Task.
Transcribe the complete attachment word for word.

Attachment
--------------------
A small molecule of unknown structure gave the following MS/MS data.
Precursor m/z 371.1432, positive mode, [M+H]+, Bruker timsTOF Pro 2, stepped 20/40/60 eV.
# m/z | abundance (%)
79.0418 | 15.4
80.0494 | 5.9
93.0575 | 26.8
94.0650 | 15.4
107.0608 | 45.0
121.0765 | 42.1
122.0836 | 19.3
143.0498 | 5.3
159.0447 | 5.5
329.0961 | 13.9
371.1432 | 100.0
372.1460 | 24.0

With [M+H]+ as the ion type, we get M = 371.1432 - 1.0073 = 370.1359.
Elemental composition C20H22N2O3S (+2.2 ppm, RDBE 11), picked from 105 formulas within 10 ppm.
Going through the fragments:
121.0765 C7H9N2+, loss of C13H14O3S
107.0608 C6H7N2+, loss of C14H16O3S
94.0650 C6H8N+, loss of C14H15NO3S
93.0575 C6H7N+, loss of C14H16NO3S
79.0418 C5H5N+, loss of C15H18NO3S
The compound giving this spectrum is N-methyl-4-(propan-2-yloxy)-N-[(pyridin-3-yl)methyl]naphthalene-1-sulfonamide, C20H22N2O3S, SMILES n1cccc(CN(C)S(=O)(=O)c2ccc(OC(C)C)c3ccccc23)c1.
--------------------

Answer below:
A small molecule of unknown structure gave the following MS/MS data.
Precursor m/z 371.1432, positive mode, [M+H]+, Bruker timsTOF Pro 2, stepped 20/40/60 eV.
# m/z | abundance (%)
79.0418 | 15.4
80.0494 | 5.9
93.0575 | 26.8
94.0650 | 15.4
107.0608 | 45.0
121.0765 | 42.1
122.0836 | 19.3
143.0498 | 5.3
159.0447 | 5.5
329.0961 | 13.9
371.1432 | 100.0
372.1460 | 24.0

With [M+H]+ as the ion type, we get M = 371.1432 - 1.0073 = 370.1359.
Elemental composition C20H22N2O3S (+2.2 ppm, RDBE 11), picked from 105 formulas within 10 ppm.
Going through the fragments:
121.0765 C7H9N2+, loss of C13H14O3S
107.0608 C6H7N2+, loss of C14H16O3S
94.0650 C6H8N+, loss of C14H15NO3S
93.0575 C6H7N+, loss of C14H16NO3S
79.0418 C5H5N+, loss of C15H18NO3S
The compound giving this spectrum is N-methyl-4-(propan-2-yloxy)-N-[(pyridin-3-yl)methyl]naphthalene-1-sulfonamide, C20H22N2O3S, SMILES n1cccc(CN(C)S(=O)(=O)c2ccc(OC(C)C)c3ccccc23)c1.